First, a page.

a popular item at S&W Greenhouse
can you get fresh strawberries
in the dead of winter? Carrollton, of course.
Helen E. McKinney
CARROLLTON, Ky. (March 2003) Faced with developing
a way to bring tourists to Carrollton during February, the Carrollton-Carroll
County Tourism Commission came up with a novel idea backed by a catchy
slogan: Where can you get fresh strawberries in the dead of winter?
Carrollton, of course.
S&W Greenhouses hydroponically grown strawberries have
developed into a tourist attraction, said tourism executive director
Hydroponic strawberries fill two greenhouses at S&W Greenhouse.
In one greenhouse, the plants are grown in long perlite bags supported
underneath by troughs. A nutrient solution flows through the bags, eliminating
the need for soil, said owner Tommy Williams.
Williams at S&W Greenhouse.
In the second greenhouse, the plants are grown in stacked
foam pots. A PVC tube circulates the water though the pots from overhead
drip lines. Williams said he has observed two other sites in western
Kentucky that grow strawberries in this stacked pot fashion, which reduces
The first recorded use of hydroponics occurred in one of the seven wonders
of the ancient world, the Hanging Gardens of Babylon. According to historians,
the plants were grown in a steady stream of water. Many centuries later,
U.S. troops stationed on infertile Pacific Islands during World War
II ate fresh fruits and vegetables produced by this same method.
Williams said he was looking for ways to diversify his business due
to recent tobacco cutbacks. In the past, he grew tobacco plants in all
of his greenhouses. Williams, Bruce Wash, Jerry Stafford and their wives
own S&W Greenhouse.
Now in his third year of producing hydroponically grown fruit, Williams
said he obtained tips on growing the berries from a West Virginia researcher.
Afterward, he decided to just jump in and try this new system.
Williams said the Environmental Protection Agency is trying to terminate
the use of soil fumigants, which are used to combat fungal diseases
in California and Florida, the major strawberry producing states. Many
strawberry growers fumigate the soil with methyl bromide before planting
to control soil borne insects, diseases and weeds. The process has been
essential to produce high yields and high-quality fruit.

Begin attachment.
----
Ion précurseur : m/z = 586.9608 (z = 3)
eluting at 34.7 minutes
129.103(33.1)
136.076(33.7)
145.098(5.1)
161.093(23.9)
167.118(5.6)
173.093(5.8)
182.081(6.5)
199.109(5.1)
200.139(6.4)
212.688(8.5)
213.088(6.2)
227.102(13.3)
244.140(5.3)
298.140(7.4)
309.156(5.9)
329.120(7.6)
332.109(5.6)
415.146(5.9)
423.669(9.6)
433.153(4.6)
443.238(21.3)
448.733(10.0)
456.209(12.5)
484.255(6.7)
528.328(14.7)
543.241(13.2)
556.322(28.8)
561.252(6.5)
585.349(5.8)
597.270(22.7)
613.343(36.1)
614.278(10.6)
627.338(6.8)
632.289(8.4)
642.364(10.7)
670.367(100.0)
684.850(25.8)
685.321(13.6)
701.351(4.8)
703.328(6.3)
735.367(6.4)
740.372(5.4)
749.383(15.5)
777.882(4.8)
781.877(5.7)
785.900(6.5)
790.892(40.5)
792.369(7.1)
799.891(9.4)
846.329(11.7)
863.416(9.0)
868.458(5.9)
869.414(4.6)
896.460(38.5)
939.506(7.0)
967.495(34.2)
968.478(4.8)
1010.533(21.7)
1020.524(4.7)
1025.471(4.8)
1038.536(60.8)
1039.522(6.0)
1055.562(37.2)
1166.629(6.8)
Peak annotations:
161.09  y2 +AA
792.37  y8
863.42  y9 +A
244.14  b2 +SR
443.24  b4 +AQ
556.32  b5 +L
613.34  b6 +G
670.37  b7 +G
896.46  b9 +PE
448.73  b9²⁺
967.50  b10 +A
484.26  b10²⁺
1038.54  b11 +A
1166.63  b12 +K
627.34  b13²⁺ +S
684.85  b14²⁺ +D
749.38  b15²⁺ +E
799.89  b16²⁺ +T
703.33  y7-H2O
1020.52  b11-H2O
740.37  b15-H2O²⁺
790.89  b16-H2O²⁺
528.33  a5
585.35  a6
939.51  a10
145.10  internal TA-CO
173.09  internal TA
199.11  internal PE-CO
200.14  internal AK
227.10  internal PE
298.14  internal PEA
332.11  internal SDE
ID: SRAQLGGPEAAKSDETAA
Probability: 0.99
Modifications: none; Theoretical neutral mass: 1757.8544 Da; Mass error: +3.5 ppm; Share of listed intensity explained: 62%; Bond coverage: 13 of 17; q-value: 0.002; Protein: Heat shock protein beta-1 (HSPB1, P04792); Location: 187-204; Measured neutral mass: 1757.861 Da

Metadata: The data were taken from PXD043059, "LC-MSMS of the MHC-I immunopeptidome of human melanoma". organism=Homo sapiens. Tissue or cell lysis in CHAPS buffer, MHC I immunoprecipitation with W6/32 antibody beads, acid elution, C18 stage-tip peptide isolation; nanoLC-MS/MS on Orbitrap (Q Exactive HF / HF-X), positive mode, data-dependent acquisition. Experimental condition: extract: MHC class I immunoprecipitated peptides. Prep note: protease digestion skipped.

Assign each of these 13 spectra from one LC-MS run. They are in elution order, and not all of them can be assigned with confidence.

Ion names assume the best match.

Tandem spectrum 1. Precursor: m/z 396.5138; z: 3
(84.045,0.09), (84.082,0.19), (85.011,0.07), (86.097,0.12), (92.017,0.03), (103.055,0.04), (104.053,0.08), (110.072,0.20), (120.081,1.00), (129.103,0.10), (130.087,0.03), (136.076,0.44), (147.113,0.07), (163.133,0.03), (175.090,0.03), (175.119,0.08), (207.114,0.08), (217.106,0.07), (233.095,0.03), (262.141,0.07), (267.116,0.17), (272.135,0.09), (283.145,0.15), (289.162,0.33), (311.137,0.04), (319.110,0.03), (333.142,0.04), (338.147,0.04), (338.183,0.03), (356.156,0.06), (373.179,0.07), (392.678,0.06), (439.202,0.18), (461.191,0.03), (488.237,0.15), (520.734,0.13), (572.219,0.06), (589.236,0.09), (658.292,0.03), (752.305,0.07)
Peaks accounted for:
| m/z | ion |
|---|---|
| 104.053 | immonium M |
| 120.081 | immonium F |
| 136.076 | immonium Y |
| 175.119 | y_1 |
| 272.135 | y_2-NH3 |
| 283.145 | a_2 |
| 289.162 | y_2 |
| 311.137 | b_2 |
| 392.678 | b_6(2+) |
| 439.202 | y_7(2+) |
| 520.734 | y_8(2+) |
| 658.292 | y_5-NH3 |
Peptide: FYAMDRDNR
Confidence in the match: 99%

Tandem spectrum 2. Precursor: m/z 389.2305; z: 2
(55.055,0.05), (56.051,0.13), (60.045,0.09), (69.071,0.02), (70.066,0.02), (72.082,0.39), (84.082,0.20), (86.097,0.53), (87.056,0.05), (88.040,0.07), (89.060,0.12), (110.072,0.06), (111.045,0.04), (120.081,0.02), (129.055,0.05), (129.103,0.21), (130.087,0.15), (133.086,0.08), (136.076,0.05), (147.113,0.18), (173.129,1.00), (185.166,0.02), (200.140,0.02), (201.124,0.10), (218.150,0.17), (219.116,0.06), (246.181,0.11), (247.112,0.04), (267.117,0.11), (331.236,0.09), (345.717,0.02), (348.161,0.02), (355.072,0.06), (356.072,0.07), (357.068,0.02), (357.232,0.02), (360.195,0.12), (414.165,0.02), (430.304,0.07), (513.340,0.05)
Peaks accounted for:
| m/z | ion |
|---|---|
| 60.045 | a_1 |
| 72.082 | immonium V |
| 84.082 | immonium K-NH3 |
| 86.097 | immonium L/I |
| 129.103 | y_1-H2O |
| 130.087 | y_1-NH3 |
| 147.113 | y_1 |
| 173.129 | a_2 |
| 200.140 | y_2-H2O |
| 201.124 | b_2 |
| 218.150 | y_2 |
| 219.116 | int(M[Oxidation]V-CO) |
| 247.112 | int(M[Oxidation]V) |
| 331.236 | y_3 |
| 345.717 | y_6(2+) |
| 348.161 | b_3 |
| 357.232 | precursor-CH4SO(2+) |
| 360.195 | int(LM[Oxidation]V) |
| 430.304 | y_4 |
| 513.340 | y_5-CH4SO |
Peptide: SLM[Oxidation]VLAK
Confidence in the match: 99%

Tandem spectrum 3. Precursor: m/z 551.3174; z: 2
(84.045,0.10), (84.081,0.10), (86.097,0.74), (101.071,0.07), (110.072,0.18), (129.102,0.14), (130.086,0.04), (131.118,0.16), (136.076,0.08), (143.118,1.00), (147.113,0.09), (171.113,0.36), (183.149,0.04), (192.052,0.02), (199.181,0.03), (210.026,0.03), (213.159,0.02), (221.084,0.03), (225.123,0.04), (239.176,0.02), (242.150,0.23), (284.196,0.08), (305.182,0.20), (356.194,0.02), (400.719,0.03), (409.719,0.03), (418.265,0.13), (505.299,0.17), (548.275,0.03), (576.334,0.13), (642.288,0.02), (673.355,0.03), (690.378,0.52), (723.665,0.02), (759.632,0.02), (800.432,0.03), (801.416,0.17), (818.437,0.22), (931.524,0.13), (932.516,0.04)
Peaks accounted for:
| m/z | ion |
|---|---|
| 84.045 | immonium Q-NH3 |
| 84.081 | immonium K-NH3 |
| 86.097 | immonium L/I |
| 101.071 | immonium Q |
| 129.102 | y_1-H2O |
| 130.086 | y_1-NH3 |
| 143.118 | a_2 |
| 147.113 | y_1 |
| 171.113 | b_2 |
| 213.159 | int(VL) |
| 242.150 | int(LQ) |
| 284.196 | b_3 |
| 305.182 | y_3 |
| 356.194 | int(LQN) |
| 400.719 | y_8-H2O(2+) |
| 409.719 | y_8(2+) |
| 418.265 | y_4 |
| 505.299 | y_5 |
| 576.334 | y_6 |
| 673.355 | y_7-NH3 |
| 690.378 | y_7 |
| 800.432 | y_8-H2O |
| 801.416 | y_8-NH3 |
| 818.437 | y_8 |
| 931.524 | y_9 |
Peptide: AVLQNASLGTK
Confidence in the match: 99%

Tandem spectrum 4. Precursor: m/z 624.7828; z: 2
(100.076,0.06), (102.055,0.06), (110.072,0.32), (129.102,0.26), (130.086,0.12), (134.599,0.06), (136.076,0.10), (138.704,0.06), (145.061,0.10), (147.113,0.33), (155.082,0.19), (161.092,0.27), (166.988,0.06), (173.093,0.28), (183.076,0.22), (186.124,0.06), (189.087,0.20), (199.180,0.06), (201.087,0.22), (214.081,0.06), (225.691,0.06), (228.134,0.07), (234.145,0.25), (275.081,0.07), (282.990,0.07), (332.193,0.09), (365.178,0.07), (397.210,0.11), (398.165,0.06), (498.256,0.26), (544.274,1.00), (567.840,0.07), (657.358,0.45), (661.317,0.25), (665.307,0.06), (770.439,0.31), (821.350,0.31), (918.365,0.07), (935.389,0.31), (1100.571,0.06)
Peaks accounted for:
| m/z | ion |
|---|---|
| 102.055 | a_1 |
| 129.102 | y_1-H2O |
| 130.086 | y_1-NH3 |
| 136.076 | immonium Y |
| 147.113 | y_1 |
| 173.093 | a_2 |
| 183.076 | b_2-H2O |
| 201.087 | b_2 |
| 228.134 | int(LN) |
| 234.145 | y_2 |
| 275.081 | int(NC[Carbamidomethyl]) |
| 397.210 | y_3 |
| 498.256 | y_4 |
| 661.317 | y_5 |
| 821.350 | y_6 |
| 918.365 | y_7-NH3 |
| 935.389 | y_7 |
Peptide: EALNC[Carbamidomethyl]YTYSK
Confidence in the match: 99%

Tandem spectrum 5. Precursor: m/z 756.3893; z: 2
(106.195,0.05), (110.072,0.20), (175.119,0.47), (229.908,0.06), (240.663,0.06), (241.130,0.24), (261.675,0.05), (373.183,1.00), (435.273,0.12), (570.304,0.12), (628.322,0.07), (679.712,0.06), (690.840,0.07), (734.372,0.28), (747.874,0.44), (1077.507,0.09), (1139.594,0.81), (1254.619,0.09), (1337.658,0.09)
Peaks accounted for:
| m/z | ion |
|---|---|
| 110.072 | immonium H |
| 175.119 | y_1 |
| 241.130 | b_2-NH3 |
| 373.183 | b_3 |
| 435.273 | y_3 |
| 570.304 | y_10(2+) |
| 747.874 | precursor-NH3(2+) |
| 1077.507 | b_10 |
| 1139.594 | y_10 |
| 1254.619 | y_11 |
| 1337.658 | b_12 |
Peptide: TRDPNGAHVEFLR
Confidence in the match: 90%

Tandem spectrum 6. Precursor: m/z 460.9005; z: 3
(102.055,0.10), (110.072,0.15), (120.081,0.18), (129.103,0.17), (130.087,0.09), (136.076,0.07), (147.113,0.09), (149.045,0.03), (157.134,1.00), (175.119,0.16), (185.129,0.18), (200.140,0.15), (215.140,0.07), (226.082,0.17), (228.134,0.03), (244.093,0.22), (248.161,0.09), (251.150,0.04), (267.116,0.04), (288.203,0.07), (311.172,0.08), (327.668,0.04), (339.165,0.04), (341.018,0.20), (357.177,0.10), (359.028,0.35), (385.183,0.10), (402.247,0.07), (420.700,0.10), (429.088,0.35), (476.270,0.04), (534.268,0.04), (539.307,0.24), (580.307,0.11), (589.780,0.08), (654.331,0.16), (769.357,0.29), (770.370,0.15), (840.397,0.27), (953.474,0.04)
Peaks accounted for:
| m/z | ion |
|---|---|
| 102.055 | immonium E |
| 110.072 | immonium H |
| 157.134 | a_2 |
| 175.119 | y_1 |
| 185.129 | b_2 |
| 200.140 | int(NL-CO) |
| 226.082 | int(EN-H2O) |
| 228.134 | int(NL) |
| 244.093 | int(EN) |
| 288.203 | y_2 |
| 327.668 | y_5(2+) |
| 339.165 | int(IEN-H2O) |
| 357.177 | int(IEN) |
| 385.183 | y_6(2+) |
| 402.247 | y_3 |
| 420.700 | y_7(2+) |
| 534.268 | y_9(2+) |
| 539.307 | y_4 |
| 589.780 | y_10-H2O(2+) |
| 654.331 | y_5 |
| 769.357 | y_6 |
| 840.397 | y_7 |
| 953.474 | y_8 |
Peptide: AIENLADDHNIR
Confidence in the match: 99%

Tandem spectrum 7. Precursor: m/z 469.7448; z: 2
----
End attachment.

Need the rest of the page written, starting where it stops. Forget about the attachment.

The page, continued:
As a result, growers are looking for alternate means of producing strawberries.
Most experts say the hydroponically grown berries are far better than
field-grown strawberries, he said.
So far, results have been positive and the idea has worked in
well with the garden center, he said. The berries are juicy and
so large that Williams said he has been harvesting eight berries to
The berries are sold at the S&W garden center and to a few groceries
and restaurants in Owenton, Ky., where Williams lives. He recently struck
a deal with a Midway, Ky., restaurant that promotes Kentucky-grown food.
Williams began by purchasing plug plants, which developed roots. From
these rooted tips he was able to start some of his own plants this year.
Hydroponic systems reduce the growing time needed to produce a crop
of berries. Since the plants are sensitive to day lengths, they begin
producing flowers in the fall, then fruit in winter months. There is
no production past early June.
There are boxes of bees in each greenhouse, which Williams said are
used to pollinate the berries. The bees are useful in giving a good
shape to the berries, he said.
Environmental factors are not a problem in greenhouse grown plants because
lighting, temperature, humidity and irrigation can be controlled. Light
intensity greatly affects strawberry growth and development.
Harvesting berries grown hydroponically is also easier on laborers.
While field harvesting requires backbreaking labor, hydroponic plants
may be harvested from a standing position. Because there is no soil,
there are no weeds, no digging, no cultivating, no soil-borne diseases
nor any need to rotate crops.
But things do not slow down this time of year for employees at S&W
Greenhouse, said employee Lynn Vaught. We start seeding the other plants
that we grow in January, she said. This includes all of the flowers
sold at S&W because none are shipped in as with other nursery businesses.
Vaught said even in slow times, when there are few customers, there
is still plenty of labor involved in growing the food and plants that
Caldwell summed up this unique process by saying, S&W strawberries
gives me that special something that sets us apart from other small
rural communities searching for winter weekend getaways.
Tours of the two greenhouses may be scheduled
if Williams or his staff are available to do so. To make reservations
call (502) 732-0472.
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